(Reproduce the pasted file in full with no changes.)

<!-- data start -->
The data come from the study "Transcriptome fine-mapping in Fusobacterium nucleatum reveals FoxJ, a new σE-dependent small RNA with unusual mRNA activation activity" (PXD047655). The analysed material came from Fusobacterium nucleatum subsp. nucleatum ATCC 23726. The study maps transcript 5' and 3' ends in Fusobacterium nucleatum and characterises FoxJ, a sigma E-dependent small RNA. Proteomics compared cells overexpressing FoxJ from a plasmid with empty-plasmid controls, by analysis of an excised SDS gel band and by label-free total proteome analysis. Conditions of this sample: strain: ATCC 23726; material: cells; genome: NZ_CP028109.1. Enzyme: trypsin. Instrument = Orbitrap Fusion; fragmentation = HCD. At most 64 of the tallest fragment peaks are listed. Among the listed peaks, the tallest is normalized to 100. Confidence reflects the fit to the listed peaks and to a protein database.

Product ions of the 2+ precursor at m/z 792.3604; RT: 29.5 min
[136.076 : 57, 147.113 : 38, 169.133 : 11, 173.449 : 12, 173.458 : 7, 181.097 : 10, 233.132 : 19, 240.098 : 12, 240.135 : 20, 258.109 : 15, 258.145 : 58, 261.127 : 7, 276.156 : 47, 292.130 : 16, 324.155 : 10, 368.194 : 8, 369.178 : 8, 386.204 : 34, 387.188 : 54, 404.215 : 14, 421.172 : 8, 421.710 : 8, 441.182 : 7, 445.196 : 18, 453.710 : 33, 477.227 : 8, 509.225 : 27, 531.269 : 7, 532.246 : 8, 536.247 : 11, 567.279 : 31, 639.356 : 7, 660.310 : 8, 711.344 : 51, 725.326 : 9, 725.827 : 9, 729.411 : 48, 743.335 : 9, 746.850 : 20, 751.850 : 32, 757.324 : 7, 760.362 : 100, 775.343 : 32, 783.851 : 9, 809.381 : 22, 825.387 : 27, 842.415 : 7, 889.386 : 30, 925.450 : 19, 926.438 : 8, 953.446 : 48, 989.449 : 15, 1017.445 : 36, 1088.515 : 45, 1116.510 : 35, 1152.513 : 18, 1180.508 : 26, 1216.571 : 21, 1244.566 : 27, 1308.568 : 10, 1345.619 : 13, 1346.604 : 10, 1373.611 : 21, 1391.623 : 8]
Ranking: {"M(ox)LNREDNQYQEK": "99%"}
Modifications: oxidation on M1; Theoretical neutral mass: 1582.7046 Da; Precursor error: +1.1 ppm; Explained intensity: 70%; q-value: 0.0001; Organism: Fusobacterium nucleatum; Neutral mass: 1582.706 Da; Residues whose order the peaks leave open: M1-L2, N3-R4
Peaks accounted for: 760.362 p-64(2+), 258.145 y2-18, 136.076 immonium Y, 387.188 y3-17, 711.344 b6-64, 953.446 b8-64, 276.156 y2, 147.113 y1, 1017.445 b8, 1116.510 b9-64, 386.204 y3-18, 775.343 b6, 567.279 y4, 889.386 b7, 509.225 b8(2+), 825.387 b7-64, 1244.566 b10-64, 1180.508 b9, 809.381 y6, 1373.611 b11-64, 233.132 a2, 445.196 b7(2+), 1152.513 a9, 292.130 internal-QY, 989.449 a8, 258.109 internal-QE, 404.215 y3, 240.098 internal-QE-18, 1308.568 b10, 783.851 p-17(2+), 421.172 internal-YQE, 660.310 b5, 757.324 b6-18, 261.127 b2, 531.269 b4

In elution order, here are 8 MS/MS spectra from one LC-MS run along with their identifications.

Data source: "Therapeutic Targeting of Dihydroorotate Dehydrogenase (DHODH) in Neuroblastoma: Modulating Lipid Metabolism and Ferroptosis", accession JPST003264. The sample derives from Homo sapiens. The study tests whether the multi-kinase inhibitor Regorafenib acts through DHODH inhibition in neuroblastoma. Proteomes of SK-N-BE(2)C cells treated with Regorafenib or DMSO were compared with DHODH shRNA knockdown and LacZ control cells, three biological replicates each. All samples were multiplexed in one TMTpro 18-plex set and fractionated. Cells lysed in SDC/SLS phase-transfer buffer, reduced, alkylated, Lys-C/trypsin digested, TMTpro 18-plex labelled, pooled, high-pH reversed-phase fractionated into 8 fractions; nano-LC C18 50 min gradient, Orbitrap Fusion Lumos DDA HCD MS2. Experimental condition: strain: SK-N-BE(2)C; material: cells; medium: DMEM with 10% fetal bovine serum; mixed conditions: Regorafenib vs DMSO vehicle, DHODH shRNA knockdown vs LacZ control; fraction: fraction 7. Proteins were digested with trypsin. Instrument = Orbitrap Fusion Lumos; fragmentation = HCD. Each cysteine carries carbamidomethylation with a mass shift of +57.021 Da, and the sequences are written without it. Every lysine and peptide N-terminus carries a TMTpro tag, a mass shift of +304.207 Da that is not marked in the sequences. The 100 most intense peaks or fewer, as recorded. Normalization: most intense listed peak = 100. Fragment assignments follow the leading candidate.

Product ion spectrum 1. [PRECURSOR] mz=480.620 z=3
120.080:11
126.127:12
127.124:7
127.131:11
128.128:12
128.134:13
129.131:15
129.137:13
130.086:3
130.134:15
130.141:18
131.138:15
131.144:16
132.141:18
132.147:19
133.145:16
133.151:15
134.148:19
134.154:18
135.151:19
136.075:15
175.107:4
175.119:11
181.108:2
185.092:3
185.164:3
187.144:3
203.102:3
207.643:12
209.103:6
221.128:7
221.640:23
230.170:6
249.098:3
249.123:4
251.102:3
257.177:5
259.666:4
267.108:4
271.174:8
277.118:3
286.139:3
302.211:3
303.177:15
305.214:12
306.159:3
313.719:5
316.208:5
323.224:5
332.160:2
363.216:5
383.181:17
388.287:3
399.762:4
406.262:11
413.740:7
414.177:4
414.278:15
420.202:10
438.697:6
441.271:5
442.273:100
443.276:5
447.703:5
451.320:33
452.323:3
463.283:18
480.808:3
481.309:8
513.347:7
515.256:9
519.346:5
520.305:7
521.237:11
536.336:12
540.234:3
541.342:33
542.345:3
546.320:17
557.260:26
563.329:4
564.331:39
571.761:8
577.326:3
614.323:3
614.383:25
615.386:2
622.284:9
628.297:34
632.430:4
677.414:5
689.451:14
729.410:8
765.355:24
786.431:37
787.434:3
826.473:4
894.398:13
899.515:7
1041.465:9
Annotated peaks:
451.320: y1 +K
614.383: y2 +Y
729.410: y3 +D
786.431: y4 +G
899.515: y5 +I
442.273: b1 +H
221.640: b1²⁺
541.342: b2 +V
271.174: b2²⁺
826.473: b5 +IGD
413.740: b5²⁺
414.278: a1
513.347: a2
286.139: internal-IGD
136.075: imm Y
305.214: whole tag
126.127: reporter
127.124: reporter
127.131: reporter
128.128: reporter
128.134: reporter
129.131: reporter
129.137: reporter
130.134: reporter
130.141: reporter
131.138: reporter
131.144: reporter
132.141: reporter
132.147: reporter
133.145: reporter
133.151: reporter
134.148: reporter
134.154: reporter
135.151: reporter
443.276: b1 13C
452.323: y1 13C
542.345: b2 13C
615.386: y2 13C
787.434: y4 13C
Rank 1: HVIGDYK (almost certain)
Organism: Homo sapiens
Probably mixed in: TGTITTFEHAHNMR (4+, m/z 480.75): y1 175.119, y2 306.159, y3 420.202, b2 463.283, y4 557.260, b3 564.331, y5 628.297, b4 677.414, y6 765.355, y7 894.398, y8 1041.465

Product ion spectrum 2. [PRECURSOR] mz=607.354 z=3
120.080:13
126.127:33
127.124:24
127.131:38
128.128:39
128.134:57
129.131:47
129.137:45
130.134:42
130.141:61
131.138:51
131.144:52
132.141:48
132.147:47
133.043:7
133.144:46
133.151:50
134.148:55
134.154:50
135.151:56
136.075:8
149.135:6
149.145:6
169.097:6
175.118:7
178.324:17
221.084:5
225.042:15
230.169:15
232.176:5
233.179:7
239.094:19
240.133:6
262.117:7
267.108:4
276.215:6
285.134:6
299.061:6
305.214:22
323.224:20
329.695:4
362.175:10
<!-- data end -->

The data come from the study "Transcriptome fine-mapping in Fusobacterium nucleatum reveals FoxJ, a new σE-dependent small RNA with unusual mRNA activation activity" (PXD047655). The analysed material came from Fusobacterium nucleatum subsp. nucleatum ATCC 23726. The study maps transcript 5' and 3' ends in Fusobacterium nucleatum and characterises FoxJ, a sigma E-dependent small RNA. Proteomics compared cells overexpressing FoxJ from a plasmid with empty-plasmid controls, by analysis of an excised SDS gel band and by label-free total proteome analysis. Conditions of this sample: strain: ATCC 23726; material: cells; genome: NZ_CP028109.1. Enzyme: trypsin. Instrument = Orbitrap Fusion; fragmentation = HCD. At most 64 of the tallest fragment peaks are listed. Among the listed peaks, the tallest is normalized to 100. Confidence reflects the fit to the listed peaks and to a protein database.

Product ions of the 2+ precursor at m/z 792.3604; RT: 29.5 min
[136.076 : 57, 147.113 : 38, 169.133 : 11, 173.449 : 12, 173.458 : 7, 181.097 : 10, 233.132 : 19, 240.098 : 12, 240.135 : 20, 258.109 : 15, 258.145 : 58, 261.127 : 7, 276.156 : 47, 292.130 : 16, 324.155 : 10, 368.194 : 8, 369.178 : 8, 386.204 : 34, 387.188 : 54, 404.215 : 14, 421.172 : 8, 421.710 : 8, 441.182 : 7, 445.196 : 18, 453.710 : 33, 477.227 : 8, 509.225 : 27, 531.269 : 7, 532.246 : 8, 536.247 : 11, 567.279 : 31, 639.356 : 7, 660.310 : 8, 711.344 : 51, 725.326 : 9, 725.827 : 9, 729.411 : 48, 743.335 : 9, 746.850 : 20, 751.850 : 32, 757.324 : 7, 760.362 : 100, 775.343 : 32, 783.851 : 9, 809.381 : 22, 825.387 : 27, 842.415 : 7, 889.386 : 30, 925.450 : 19, 926.438 : 8, 953.446 : 48, 989.449 : 15, 1017.445 : 36, 1088.515 : 45, 1116.510 : 35, 1152.513 : 18, 1180.508 : 26, 1216.571 : 21, 1244.566 : 27, 1308.568 : 10, 1345.619 : 13, 1346.604 : 10, 1373.611 : 21, 1391.623 : 8]
Ranking: {"M(ox)LNREDNQYQEK": "99%"}
Modifications: oxidation on M1; Theoretical neutral mass: 1582.7046 Da; Precursor error: +1.1 ppm; Explained intensity: 70%; q-value: 0.0001; Organism: Fusobacterium nucleatum; Neutral mass: 1582.706 Da; Residues whose order the peaks leave open: M1-L2, N3-R4
Peaks accounted for: 760.362 p-64(2+), 258.145 y2-18, 136.076 immonium Y, 387.188 y3-17, 711.344 b6-64, 953.446 b8-64, 276.156 y2, 147.113 y1, 1017.445 b8, 1116.510 b9-64, 386.204 y3-18, 775.343 b6, 567.279 y4, 889.386 b7, 509.225 b8(2+), 825.387 b7-64, 1244.566 b10-64, 1180.508 b9, 809.381 y6, 1373.611 b11-64, 233.132 a2, 445.196 b7(2+), 1152.513 a9, 292.130 internal-QY, 989.449 a8, 258.109 internal-QE, 404.215 y3, 240.098 internal-QE-18, 1308.568 b10, 783.851 p-17(2+), 421.172 internal-YQE, 660.310 b5, 757.324 b6-18, 261.127 b2, 531.269 b4

In elution order, here are 8 MS/MS spectra from one LC-MS run along with their identifications.

Data source: "Therapeutic Targeting of Dihydroorotate Dehydrogenase (DHODH) in Neuroblastoma: Modulating Lipid Metabolism and Ferroptosis", accession JPST003264. The sample derives from Homo sapiens. The study tests whether the multi-kinase inhibitor Regorafenib acts through DHODH inhibition in neuroblastoma. Proteomes of SK-N-BE(2)C cells treated with Regorafenib or DMSO were compared with DHODH shRNA knockdown and LacZ control cells, three biological replicates each. All samples were multiplexed in one TMTpro 18-plex set and fractionated. Cells lysed in SDC/SLS phase-transfer buffer, reduced, alkylated, Lys-C/trypsin digested, TMTpro 18-plex labelled, pooled, high-pH reversed-phase fractionated into 8 fractions; nano-LC C18 50 min gradient, Orbitrap Fusion Lumos DDA HCD MS2. Experimental condition: strain: SK-N-BE(2)C; material: cells; medium: DMEM with 10% fetal bovine serum; mixed conditions: Regorafenib vs DMSO vehicle, DHODH shRNA knockdown vs LacZ control; fraction: fraction 7. Proteins were digested with trypsin. Instrument = Orbitrap Fusion Lumos; fragmentation = HCD. Each cysteine carries carbamidomethylation with a mass shift of +57.021 Da, and the sequences are written without it. Every lysine and peptide N-terminus carries a TMTpro tag, a mass shift of +304.207 Da that is not marked in the sequences. The 100 most intense peaks or fewer, as recorded. Normalization: most intense listed peak = 100. Fragment assignments follow the leading candidate.

Product ion spectrum 1. [PRECURSOR] mz=480.620 z=3
120.080:11
126.127:12
127.124:7
127.131:11
128.128:12
128.134:13
129.131:15
129.137:13
130.086:3
130.134:15
130.141:18
131.138:15
131.144:16
132.141:18
132.147:19
133.145:16
133.151:15
134.148:19
134.154:18
135.151:19
136.075:15
175.107:4
175.119:11
181.108:2
185.092:3
185.164:3
187.144:3
203.102:3
207.643:12
209.103:6
221.128:7
221.640:23
230.170:6
249.098:3
249.123:4
251.102:3
257.177:5
259.666:4
267.108:4
271.174:8
277.118:3
286.139:3
302.211:3
303.177:15
305.214:12
306.159:3
313.719:5
316.208:5
323.224:5
332.160:2
363.216:5
383.181:17
388.287:3
399.762:4
406.262:11
413.740:7
414.177:4
414.278:15
420.202:10
438.697:6
441.271:5
442.273:100
443.276:5
447.703:5
451.320:33
452.323:3
463.283:18
480.808:3
481.309:8
513.347:7
515.256:9
519.346:5
520.305:7
521.237:11
536.336:12
540.234:3
541.342:33
542.345:3
546.320:17
557.260:26
563.329:4
564.331:39
571.761:8
577.326:3
614.323:3
614.383:25
615.386:2
622.284:9
628.297:34
632.430:4
677.414:5
689.451:14
729.410:8
765.355:24
786.431:37
787.434:3
826.473:4
894.398:13
899.515:7
1041.465:9
Annotated peaks:
451.320: y1 +K
614.383: y2 +Y
729.410: y3 +D
786.431: y4 +G
899.515: y5 +I
442.273: b1 +H
221.640: b1²⁺
541.342: b2 +V
271.174: b2²⁺
826.473: b5 +IGD
413.740: b5²⁺
414.278: a1
513.347: a2
286.139: internal-IGD
136.075: imm Y
305.214: whole tag
126.127: reporter
127.124: reporter
127.131: reporter
128.128: reporter
128.134: reporter
129.131: reporter
129.137: reporter
130.134: reporter
130.141: reporter
131.138: reporter
131.144: reporter
132.141: reporter
132.147: reporter
133.145: reporter
133.151: reporter
134.148: reporter
134.154: reporter
135.151: reporter
443.276: b1 13C
452.323: y1 13C
542.345: b2 13C
615.386: y2 13C
787.434: y4 13C
Rank 1: HVIGDYK (almost certain)
Organism: Homo sapiens
Probably mixed in: TGTITTFEHAHNMR (4+, m/z 480.75): y1 175.119, y2 306.159, y3 420.202, b2 463.283, y4 557.260, b3 564.331, y5 628.297, b4 677.414, y6 765.355, y7 894.398, y8 1041.465

Product ion spectrum 2. [PRECURSOR] mz=607.354 z=3
120.080:13
126.127:33
127.124:24
127.131:38
128.128:39
128.134:57
129.131:47
129.137:45
130.134:42
130.141:61
131.138:51
131.144:52
132.141:48
132.147:47
133.043:7
133.144:46
133.151:50
134.148:55
134.154:50
135.151:56
136.075:8
149.135:6
149.145:6
169.097:6
175.118:7
178.324:17
221.084:5
225.042:15
230.169:15
232.176:5
233.179:7
239.094:19
240.133:6
262.117:7
267.108:4
276.215:6
285.134:6
299.061:6
305.214:22
323.224:20
329.695:4
362.175:10